Hiba Schahbaz, b. 1981, Pakistan
Self-Portrait as Eve (after Dürer)
Tea, watercolor, ink, poster paint on twinrocker
In the Indo-Persian tradition of miniatures, figures are painted exclusively in profile or three-quarter view, never making eye contact with the viewer. In Western art, the subjects will look at the viewer, but often times it’s really just the artist they are looking at, as seen in the cold hard gaze of Olympia, scornful of Manet’s commodification of her body for his own use.
In Schahbaz’s paintings, she gazes back at herself, finally able to make direct eye contact with the person who had been faceless for years. This eye contact came about last year when Schahbaz scaled up from the traditional miniature size paintings of 10 x 5 inches to paintings that were both life sized and larger than life.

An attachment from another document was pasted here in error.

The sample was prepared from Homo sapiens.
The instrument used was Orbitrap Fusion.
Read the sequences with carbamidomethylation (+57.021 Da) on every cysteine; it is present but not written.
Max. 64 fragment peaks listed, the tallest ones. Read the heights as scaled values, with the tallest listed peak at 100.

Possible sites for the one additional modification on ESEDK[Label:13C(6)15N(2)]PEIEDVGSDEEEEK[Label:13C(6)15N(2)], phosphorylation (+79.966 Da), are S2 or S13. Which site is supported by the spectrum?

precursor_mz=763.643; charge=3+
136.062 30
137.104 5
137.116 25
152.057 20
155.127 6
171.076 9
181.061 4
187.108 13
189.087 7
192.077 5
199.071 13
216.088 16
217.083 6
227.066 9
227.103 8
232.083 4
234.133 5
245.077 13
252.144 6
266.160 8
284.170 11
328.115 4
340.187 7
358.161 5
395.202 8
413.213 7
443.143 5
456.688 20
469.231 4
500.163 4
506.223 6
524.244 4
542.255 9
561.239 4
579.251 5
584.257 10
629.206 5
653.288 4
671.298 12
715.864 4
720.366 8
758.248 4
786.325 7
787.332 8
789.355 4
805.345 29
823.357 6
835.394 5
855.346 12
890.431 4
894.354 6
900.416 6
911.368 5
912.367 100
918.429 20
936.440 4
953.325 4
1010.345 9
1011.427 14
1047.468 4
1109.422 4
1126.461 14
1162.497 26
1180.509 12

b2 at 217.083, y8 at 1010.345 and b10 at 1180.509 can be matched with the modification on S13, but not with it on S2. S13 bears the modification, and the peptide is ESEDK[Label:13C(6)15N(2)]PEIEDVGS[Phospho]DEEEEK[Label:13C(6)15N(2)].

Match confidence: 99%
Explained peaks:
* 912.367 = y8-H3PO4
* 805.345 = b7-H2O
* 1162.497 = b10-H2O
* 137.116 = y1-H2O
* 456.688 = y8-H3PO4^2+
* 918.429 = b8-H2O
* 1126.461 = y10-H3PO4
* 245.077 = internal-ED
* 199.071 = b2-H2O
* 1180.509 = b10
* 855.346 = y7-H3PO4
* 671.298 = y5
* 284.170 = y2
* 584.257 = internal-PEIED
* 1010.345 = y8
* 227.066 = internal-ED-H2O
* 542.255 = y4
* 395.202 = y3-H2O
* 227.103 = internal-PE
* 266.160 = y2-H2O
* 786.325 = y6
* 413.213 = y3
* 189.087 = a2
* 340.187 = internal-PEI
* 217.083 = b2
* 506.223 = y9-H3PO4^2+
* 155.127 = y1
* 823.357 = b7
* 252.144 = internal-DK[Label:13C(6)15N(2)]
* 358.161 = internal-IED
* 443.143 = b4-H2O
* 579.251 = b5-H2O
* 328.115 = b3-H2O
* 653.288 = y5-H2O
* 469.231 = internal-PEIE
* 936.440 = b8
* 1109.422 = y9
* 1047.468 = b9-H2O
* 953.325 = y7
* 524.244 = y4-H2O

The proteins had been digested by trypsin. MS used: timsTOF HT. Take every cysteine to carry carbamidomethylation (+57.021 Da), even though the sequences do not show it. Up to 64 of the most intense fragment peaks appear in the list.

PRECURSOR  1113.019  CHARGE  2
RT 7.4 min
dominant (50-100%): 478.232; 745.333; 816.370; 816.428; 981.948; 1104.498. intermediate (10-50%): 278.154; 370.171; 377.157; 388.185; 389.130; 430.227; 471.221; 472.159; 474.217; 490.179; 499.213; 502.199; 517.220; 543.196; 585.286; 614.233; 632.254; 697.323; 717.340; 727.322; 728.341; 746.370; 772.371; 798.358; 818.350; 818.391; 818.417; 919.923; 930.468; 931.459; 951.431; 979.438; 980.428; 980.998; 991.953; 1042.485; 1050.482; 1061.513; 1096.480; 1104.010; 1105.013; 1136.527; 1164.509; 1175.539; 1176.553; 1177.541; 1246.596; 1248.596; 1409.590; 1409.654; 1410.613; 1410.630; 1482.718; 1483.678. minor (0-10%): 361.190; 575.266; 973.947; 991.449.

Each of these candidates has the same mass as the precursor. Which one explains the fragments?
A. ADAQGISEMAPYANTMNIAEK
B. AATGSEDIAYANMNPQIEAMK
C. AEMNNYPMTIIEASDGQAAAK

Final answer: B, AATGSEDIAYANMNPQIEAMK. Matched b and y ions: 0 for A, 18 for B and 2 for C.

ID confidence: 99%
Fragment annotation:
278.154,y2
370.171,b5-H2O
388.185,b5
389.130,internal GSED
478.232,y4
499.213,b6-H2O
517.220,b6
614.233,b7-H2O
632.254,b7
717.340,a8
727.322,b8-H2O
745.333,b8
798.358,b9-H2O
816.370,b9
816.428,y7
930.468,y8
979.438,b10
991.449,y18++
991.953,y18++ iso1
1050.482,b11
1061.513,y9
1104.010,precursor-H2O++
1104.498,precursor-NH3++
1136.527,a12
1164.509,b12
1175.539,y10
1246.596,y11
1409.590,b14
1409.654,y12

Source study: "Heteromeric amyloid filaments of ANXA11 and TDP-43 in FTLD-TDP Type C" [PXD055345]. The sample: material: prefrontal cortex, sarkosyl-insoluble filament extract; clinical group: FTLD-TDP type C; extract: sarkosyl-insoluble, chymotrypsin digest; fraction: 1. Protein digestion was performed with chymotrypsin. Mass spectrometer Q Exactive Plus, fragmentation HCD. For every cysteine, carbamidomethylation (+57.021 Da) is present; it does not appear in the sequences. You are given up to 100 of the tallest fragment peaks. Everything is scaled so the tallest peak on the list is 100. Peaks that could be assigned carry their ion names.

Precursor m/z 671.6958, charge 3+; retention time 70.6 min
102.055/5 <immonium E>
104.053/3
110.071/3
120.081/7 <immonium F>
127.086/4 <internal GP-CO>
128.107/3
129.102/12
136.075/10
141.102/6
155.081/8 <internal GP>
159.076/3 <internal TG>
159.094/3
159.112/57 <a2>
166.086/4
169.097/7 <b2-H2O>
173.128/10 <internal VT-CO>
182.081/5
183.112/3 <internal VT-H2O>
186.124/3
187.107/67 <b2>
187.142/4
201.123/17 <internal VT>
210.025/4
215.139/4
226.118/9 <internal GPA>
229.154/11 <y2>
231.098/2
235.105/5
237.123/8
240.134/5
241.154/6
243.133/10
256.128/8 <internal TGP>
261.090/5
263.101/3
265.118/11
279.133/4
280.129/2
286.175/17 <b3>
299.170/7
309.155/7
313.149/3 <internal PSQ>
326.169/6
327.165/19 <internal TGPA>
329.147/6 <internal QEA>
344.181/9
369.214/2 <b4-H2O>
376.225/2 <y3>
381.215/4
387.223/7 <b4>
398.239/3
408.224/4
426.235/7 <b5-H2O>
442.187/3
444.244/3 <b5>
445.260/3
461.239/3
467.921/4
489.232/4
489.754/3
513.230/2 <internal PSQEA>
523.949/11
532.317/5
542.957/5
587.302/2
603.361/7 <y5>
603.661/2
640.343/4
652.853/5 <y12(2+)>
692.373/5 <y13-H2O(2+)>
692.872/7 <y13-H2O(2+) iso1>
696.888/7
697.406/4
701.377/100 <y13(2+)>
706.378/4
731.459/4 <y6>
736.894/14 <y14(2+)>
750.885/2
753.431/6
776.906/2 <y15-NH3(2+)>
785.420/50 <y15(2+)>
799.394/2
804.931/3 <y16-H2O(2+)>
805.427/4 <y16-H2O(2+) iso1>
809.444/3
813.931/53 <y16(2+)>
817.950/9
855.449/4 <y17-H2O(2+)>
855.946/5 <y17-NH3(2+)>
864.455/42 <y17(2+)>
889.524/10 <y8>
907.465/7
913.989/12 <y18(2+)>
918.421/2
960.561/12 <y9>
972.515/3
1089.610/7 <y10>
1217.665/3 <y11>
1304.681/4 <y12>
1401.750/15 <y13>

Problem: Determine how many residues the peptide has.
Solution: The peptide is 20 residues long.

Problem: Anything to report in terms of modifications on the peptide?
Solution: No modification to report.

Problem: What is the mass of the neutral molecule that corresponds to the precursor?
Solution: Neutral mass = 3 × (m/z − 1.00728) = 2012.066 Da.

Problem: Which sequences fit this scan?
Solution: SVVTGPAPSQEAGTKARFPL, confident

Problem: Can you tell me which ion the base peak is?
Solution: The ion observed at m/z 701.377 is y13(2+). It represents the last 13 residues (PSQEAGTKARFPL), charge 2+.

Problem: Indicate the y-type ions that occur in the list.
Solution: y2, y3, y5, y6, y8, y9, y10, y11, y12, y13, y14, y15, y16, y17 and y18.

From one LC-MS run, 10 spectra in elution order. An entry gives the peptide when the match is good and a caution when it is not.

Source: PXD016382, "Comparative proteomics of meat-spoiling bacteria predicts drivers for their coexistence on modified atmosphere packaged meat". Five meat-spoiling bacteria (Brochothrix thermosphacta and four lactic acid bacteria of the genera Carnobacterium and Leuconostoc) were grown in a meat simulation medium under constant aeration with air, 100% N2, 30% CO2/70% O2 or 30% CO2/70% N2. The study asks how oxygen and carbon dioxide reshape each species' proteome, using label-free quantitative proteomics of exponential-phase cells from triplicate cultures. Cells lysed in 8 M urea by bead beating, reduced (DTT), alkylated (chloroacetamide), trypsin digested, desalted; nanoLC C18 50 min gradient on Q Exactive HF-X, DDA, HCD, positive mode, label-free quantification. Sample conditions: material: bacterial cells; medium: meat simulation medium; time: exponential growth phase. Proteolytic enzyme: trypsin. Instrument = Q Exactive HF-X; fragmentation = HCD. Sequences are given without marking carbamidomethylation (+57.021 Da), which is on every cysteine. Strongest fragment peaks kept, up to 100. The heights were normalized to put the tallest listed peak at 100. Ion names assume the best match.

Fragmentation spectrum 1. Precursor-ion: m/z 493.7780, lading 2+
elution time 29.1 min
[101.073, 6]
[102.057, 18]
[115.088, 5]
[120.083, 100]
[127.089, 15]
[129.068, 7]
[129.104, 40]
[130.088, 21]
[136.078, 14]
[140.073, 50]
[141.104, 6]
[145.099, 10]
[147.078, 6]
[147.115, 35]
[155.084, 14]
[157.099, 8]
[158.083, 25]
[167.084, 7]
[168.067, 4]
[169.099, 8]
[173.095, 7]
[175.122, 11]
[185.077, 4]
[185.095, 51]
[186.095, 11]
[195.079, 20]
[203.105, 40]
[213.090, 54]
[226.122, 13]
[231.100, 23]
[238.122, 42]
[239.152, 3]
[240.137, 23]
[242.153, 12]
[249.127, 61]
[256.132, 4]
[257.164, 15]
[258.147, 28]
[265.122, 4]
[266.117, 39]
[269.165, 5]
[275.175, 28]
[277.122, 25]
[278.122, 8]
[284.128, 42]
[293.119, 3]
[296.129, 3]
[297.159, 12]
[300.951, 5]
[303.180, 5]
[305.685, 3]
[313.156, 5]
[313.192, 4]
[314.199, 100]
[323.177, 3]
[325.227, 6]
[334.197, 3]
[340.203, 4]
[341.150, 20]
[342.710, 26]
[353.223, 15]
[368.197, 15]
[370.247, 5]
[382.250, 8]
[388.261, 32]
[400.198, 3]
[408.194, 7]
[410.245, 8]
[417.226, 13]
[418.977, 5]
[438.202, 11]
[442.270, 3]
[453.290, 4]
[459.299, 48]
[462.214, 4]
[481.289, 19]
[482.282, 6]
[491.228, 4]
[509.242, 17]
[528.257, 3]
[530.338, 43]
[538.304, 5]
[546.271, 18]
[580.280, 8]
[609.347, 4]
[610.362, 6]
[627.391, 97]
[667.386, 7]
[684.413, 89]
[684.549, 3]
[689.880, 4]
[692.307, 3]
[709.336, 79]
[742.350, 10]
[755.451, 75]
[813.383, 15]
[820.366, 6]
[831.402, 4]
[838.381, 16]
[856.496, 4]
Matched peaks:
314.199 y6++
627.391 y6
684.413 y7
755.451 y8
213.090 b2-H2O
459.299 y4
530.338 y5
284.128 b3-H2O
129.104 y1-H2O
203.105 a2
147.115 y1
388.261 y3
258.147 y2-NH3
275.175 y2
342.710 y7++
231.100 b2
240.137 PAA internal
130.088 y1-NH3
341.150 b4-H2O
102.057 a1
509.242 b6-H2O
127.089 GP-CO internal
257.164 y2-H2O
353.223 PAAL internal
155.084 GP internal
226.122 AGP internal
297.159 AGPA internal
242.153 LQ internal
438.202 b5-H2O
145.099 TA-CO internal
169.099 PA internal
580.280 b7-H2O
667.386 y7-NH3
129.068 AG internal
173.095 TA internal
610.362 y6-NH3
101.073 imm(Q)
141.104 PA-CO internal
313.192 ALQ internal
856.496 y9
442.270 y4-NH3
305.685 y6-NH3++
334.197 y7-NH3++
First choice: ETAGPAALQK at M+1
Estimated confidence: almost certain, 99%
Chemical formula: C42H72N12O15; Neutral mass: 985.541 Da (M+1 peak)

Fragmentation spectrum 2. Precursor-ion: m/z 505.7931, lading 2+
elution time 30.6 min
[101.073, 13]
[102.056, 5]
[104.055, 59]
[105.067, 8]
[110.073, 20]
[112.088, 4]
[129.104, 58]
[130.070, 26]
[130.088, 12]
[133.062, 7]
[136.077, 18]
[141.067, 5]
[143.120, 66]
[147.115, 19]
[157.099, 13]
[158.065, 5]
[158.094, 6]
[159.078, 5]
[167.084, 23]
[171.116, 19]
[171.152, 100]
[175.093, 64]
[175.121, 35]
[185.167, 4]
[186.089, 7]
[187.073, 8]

Suddenly, her nudes became more than portraits of herself: they became portraits of the Goddess whose presence overwhelms and envelops the viewer in a feeling of serenity that is as sacred as it is empowering. “I think I’ve spent like 90% of my life trying to accept that I’m a female and that’s OK,” she told The Huffington Post, giving voice to a dynamic that women struggle with on an intimate level.
Schabaz tells Crave, “As a woman in Pakistan, my identity was in regards to everyone else. There were all these rules as a woman and none of them involved self-expression or being an individual. Here in New York, women are so powerful. We are allowed to have opinions, our own thoughts, our own lives. I’m just internalizing that in a way, coming emotionally to terms with my life and learning how to interact with the greater world.”